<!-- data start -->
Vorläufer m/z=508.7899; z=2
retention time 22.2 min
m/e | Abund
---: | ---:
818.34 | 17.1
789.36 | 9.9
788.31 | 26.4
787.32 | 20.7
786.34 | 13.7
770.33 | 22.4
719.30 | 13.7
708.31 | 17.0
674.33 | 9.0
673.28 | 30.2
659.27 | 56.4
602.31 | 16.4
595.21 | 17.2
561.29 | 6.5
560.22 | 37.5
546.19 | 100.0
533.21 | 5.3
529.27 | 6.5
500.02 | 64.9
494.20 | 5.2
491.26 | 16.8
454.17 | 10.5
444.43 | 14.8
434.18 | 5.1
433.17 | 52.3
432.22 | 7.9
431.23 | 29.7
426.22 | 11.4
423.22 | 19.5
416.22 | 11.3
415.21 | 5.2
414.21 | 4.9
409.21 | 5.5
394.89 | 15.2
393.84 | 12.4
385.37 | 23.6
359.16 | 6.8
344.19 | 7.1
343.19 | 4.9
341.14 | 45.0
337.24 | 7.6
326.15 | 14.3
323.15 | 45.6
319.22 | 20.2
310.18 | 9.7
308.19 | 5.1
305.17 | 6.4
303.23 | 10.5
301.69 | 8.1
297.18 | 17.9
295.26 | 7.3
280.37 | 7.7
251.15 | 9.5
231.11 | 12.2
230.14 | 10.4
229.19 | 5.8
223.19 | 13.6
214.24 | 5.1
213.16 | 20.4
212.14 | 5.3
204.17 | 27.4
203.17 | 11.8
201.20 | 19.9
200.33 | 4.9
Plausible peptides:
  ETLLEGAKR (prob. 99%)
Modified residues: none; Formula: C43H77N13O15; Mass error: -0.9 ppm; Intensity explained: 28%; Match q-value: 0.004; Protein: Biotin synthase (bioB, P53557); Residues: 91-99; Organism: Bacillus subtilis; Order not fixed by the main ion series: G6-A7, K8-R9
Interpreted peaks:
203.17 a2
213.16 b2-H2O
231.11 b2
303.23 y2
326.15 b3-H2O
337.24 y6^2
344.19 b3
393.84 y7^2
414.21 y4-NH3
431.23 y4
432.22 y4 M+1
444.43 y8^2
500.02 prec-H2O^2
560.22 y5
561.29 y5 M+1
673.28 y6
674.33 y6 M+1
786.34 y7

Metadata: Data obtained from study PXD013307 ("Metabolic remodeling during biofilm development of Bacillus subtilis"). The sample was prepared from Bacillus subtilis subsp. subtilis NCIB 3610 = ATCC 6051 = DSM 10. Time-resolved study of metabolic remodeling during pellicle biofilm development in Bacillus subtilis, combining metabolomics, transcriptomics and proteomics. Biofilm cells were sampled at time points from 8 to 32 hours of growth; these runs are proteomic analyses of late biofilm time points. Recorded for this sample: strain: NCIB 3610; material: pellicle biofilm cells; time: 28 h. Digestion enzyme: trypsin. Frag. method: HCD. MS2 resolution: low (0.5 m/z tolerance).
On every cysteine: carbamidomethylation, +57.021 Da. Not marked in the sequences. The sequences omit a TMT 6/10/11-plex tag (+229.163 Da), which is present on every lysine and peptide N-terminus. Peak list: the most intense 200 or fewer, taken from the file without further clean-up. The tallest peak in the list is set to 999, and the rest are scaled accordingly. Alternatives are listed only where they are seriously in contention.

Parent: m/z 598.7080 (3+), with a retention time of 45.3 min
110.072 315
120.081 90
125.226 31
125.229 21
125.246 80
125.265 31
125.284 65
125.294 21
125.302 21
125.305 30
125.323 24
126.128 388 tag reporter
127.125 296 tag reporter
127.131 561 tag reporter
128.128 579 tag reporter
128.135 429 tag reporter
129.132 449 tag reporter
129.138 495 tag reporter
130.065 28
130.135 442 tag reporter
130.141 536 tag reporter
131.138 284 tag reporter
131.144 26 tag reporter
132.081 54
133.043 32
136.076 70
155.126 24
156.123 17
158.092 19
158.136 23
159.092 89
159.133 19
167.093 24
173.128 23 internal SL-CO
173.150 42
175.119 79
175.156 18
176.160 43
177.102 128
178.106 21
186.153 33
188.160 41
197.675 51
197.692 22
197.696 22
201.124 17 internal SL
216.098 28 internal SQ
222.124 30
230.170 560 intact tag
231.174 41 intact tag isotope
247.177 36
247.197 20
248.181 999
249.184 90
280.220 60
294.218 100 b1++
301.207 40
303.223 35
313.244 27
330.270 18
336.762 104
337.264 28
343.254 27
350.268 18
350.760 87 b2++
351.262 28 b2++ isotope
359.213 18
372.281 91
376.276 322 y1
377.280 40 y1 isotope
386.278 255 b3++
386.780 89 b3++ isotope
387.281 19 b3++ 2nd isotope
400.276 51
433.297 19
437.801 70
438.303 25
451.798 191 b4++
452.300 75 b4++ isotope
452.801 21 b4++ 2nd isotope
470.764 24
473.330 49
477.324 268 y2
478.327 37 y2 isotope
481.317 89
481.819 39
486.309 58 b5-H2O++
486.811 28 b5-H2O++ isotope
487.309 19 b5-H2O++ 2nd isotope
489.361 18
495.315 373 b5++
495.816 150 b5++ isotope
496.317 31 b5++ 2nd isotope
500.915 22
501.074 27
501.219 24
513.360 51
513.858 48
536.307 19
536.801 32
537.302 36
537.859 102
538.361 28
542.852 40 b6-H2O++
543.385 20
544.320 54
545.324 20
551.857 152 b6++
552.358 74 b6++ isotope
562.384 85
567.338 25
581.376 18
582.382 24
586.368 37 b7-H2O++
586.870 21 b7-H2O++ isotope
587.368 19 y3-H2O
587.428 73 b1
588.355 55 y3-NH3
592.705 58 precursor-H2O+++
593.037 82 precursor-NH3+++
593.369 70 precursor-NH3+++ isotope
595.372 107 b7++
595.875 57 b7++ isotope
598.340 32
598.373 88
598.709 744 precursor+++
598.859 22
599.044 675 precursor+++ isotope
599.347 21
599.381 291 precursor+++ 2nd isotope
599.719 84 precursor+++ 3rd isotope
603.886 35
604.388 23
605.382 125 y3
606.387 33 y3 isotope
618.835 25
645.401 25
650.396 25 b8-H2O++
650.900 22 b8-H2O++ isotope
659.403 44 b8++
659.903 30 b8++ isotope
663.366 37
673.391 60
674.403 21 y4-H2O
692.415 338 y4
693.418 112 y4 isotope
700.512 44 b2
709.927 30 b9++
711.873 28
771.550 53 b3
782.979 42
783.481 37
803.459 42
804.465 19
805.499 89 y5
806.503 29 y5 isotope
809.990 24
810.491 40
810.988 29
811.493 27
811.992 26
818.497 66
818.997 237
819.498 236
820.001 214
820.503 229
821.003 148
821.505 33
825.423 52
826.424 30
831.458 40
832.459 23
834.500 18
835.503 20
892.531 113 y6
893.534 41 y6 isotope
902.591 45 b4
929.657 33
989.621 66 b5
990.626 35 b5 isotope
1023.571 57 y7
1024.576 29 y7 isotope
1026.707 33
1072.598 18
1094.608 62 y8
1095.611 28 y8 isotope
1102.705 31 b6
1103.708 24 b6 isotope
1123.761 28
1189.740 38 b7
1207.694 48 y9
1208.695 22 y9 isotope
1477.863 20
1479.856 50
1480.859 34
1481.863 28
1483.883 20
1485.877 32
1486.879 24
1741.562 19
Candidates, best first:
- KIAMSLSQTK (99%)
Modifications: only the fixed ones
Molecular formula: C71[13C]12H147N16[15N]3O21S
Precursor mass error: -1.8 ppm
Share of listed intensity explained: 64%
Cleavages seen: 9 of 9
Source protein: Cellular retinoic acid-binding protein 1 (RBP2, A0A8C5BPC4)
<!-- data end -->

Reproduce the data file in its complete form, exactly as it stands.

Vorläufer m/z=508.7899; z=2
retention time 22.2 min
m/e | Abund
---: | ---:
818.34 | 17.1
789.36 | 9.9
788.31 | 26.4
787.32 | 20.7
786.34 | 13.7
770.33 | 22.4
719.30 | 13.7
708.31 | 17.0
674.33 | 9.0
673.28 | 30.2
659.27 | 56.4
602.31 | 16.4
595.21 | 17.2
561.29 | 6.5
560.22 | 37.5
546.19 | 100.0
533.21 | 5.3
529.27 | 6.5
500.02 | 64.9
494.20 | 5.2
491.26 | 16.8
454.17 | 10.5
444.43 | 14.8
434.18 | 5.1
433.17 | 52.3
432.22 | 7.9
431.23 | 29.7
426.22 | 11.4
423.22 | 19.5
416.22 | 11.3
415.21 | 5.2
414.21 | 4.9
409.21 | 5.5
394.89 | 15.2
393.84 | 12.4
385.37 | 23.6
359.16 | 6.8
344.19 | 7.1
343.19 | 4.9
341.14 | 45.0
337.24 | 7.6
326.15 | 14.3
323.15 | 45.6
319.22 | 20.2
310.18 | 9.7
308.19 | 5.1
305.17 | 6.4
303.23 | 10.5
301.69 | 8.1
297.18 | 17.9
295.26 | 7.3
280.37 | 7.7
251.15 | 9.5
231.11 | 12.2
230.14 | 10.4
229.19 | 5.8
223.19 | 13.6
214.24 | 5.1
213.16 | 20.4
212.14 | 5.3
204.17 | 27.4
203.17 | 11.8
201.20 | 19.9
200.33 | 4.9
Plausible peptides:
  ETLLEGAKR (prob. 99%)
Modified residues: none; Formula: C43H77N13O15; Mass error: -0.9 ppm; Intensity explained: 28%; Match q-value: 0.004; Protein: Biotin synthase (bioB, P53557); Residues: 91-99; Organism: Bacillus subtilis; Order not fixed by the main ion series: G6-A7, K8-R9
Interpreted peaks:
203.17 a2
213.16 b2-H2O
231.11 b2
303.23 y2
326.15 b3-H2O
337.24 y6^2
344.19 b3
393.84 y7^2
414.21 y4-NH3
431.23 y4
432.22 y4 M+1
444.43 y8^2
500.02 prec-H2O^2
560.22 y5
561.29 y5 M+1
673.28 y6
674.33 y6 M+1
786.34 y7

Metadata: Data obtained from study PXD013307 ("Metabolic remodeling during biofilm development of Bacillus subtilis"). The sample was prepared from Bacillus subtilis subsp. subtilis NCIB 3610 = ATCC 6051 = DSM 10. Time-resolved study of metabolic remodeling during pellicle biofilm development in Bacillus subtilis, combining metabolomics, transcriptomics and proteomics. Biofilm cells were sampled at time points from 8 to 32 hours of growth; these runs are proteomic analyses of late biofilm time points. Recorded for this sample: strain: NCIB 3610; material: pellicle biofilm cells; time: 28 h. Digestion enzyme: trypsin. Frag. method: HCD. MS2 resolution: low (0.5 m/z tolerance).
On every cysteine: carbamidomethylation, +57.021 Da. Not marked in the sequences. The sequences omit a TMT 6/10/11-plex tag (+229.163 Da), which is present on every lysine and peptide N-terminus. Peak list: the most intense 200 or fewer, taken from the file without further clean-up. The tallest peak in the list is set to 999, and the rest are scaled accordingly. Alternatives are listed only where they are seriously in contention.

Parent: m/z 598.7080 (3+), with a retention time of 45.3 min
110.072 315
120.081 90
125.226 31
125.229 21
125.246 80
125.265 31
125.284 65
125.294 21
125.302 21
125.305 30
125.323 24
126.128 388 tag reporter
127.125 296 tag reporter
127.131 561 tag reporter
128.128 579 tag reporter
128.135 429 tag reporter
129.132 449 tag reporter
129.138 495 tag reporter
130.065 28
130.135 442 tag reporter
130.141 536 tag reporter
131.138 284 tag reporter
131.144 26 tag reporter
132.081 54
133.043 32
136.076 70
155.126 24
156.123 17
158.092 19
158.136 23
159.092 89
159.133 19
167.093 24
173.128 23 internal SL-CO
173.150 42
175.119 79
175.156 18
176.160 43
177.102 128
178.106 21
186.153 33
188.160 41
197.675 51
197.692 22
197.696 22
201.124 17 internal SL
216.098 28 internal SQ
222.124 30
230.170 560 intact tag
231.174 41 intact tag isotope
247.177 36
247.197 20
248.181 999
249.184 90
280.220 60
294.218 100 b1++
301.207 40
303.223 35
313.244 27
330.270 18
336.762 104
337.264 28
343.254 27
350.268 18
350.760 87 b2++
351.262 28 b2++ isotope
359.213 18
372.281 91
376.276 322 y1
377.280 40 y1 isotope
386.278 255 b3++
386.780 89 b3++ isotope
387.281 19 b3++ 2nd isotope
400.276 51
433.297 19
437.801 70
438.303 25
451.798 191 b4++
452.300 75 b4++ isotope
452.801 21 b4++ 2nd isotope
470.764 24
473.330 49
477.324 268 y2
478.327 37 y2 isotope
481.317 89
481.819 39
486.309 58 b5-H2O++
486.811 28 b5-H2O++ isotope
487.309 19 b5-H2O++ 2nd isotope
489.361 18
495.315 373 b5++
495.816 150 b5++ isotope
496.317 31 b5++ 2nd isotope
500.915 22
501.074 27
501.219 24
513.360 51
513.858 48
536.307 19
536.801 32
537.302 36
537.859 102
538.361 28
542.852 40 b6-H2O++
543.385 20
544.320 54
545.324 20
551.857 152 b6++
552.358 74 b6++ isotope
562.384 85
567.338 25
581.376 18
582.382 24
586.368 37 b7-H2O++
586.870 21 b7-H2O++ isotope
587.368 19 y3-H2O
587.428 73 b1
588.355 55 y3-NH3
592.705 58 precursor-H2O+++
593.037 82 precursor-NH3+++
593.369 70 precursor-NH3+++ isotope
595.372 107 b7++
595.875 57 b7++ isotope
598.340 32
598.373 88
598.709 744 precursor+++
598.859 22
599.044 675 precursor+++ isotope
599.347 21
599.381 291 precursor+++ 2nd isotope
599.719 84 precursor+++ 3rd isotope
603.886 35
604.388 23
605.382 125 y3
606.387 33 y3 isotope
618.835 25
645.401 25
650.396 25 b8-H2O++
650.900 22 b8-H2O++ isotope
659.403 44 b8++
659.903 30 b8++ isotope
663.366 37
673.391 60
674.403 21 y4-H2O
692.415 338 y4
693.418 112 y4 isotope
700.512 44 b2
709.927 30 b9++
711.873 28
771.550 53 b3
782.979 42
783.481 37
803.459 42
804.465 19
805.499 89 y5
806.503 29 y5 isotope
809.990 24
810.491 40
810.988 29
811.493 27
811.992 26
818.497 66
818.997 237
819.498 236
820.001 214
820.503 229
821.003 148
821.505 33
825.423 52
826.424 30
831.458 40
832.459 23
834.500 18
835.503 20
892.531 113 y6
893.534 41 y6 isotope
902.591 45 b4
929.657 33
989.621 66 b5
990.626 35 b5 isotope
1023.571 57 y7
1024.576 29 y7 isotope
1026.707 33
1072.598 18
1094.608 62 y8
1095.611 28 y8 isotope
1102.705 31 b6
1103.708 24 b6 isotope
1123.761 28
1189.740 38 b7
1207.694 48 y9
1208.695 22 y9 isotope
1477.863 20
1479.856 50
1480.859 34
1481.863 28
1483.883 20
1485.877 32
1486.879 24
1741.562 19
Candidates, best first:
- KIAMSLSQTK (99%)
Modifications: only the fixed ones
Molecular formula: C71[13C]12H147N16[15N]3O21S
Precursor mass error: -1.8 ppm
Share of listed intensity explained: 64%
Cleavages seen: 9 of 9
Source protein: Cellular retinoic acid-binding protein 1 (RBP2, A0A8C5BPC4)